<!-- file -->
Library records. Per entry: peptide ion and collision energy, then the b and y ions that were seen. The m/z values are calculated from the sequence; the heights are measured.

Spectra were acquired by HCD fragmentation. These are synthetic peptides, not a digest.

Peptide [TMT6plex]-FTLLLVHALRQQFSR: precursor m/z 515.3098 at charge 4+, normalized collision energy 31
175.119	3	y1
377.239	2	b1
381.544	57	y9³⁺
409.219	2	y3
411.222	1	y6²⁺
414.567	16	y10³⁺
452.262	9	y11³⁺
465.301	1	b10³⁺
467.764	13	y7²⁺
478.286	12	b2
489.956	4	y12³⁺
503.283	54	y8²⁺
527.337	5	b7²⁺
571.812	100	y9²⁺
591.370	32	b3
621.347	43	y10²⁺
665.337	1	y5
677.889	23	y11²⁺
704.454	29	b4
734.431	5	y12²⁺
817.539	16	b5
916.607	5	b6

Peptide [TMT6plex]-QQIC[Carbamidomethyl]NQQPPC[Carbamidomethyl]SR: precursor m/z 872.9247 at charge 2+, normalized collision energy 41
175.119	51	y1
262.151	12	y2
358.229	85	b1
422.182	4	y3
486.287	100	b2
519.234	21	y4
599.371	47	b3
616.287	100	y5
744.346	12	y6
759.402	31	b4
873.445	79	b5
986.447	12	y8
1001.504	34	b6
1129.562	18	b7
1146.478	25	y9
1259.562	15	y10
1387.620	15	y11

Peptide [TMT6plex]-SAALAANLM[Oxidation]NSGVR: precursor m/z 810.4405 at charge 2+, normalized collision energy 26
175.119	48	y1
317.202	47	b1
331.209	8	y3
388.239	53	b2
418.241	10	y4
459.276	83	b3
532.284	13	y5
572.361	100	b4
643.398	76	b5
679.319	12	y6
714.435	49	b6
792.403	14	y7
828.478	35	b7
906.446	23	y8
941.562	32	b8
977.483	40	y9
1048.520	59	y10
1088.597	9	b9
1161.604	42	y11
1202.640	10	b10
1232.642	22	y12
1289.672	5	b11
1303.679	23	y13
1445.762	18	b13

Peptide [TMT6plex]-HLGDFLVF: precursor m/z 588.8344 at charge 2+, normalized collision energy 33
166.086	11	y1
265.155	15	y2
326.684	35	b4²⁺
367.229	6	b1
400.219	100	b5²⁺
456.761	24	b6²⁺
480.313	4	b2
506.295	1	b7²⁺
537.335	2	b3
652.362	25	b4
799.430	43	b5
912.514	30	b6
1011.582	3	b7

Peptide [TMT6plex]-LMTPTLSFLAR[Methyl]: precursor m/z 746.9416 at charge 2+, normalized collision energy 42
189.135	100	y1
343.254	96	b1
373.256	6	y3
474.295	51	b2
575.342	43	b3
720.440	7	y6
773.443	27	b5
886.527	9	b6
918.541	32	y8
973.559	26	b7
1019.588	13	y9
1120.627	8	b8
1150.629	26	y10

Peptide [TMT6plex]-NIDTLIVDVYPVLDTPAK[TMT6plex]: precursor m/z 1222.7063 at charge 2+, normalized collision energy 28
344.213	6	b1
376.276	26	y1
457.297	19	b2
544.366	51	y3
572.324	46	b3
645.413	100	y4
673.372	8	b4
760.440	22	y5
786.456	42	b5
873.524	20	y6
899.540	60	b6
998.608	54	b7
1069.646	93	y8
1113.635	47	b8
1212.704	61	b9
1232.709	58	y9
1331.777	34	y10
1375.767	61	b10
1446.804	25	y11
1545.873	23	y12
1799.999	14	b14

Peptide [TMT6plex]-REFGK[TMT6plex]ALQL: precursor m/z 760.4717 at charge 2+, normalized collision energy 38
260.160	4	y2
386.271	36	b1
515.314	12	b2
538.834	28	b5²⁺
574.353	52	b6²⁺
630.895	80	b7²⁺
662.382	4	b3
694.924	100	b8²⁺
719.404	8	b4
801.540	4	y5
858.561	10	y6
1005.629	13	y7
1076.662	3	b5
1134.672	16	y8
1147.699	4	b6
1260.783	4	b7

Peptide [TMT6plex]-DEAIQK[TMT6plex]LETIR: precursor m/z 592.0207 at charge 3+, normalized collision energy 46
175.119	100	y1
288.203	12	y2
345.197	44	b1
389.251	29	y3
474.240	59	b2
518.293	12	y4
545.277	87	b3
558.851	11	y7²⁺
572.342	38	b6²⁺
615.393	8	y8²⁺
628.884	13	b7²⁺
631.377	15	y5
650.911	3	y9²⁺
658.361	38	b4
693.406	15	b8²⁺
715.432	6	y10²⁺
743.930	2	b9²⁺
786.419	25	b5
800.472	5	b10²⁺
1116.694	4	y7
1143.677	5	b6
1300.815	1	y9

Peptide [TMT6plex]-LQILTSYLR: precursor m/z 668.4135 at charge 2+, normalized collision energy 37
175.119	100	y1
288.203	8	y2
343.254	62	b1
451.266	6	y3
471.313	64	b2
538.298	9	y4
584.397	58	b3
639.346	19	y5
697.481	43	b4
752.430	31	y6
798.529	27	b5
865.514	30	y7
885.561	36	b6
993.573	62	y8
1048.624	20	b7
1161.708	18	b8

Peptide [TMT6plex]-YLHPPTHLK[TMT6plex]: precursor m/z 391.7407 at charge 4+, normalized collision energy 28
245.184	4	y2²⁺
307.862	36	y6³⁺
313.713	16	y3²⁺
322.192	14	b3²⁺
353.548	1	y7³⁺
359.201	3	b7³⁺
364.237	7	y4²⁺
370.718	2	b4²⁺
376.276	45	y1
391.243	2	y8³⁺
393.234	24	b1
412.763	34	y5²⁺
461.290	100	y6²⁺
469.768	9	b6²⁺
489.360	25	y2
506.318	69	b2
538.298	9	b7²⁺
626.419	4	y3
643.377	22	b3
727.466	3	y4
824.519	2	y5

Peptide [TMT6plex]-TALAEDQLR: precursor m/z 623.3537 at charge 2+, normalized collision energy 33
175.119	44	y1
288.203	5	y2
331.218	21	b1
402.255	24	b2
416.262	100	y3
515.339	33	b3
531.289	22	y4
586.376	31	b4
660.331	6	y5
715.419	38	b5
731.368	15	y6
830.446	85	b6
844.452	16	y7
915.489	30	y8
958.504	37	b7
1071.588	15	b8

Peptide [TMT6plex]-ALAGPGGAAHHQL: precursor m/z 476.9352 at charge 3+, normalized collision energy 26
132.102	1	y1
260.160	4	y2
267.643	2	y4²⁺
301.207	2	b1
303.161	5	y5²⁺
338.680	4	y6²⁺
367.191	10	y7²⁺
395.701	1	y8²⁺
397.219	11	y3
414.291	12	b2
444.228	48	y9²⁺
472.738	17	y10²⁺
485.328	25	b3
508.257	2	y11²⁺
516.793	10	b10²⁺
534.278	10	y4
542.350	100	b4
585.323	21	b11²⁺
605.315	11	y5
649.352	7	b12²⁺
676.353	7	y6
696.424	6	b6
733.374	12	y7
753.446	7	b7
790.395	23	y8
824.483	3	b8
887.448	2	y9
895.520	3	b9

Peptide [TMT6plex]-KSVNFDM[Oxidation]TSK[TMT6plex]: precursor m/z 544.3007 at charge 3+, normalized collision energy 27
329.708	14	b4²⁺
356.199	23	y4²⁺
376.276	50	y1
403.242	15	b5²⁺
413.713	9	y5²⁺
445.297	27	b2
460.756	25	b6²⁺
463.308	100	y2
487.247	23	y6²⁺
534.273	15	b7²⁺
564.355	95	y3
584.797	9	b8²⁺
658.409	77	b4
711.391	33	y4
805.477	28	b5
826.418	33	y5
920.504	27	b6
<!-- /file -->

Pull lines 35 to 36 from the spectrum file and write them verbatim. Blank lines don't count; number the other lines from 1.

744.346	12	y6
759.402	31	b4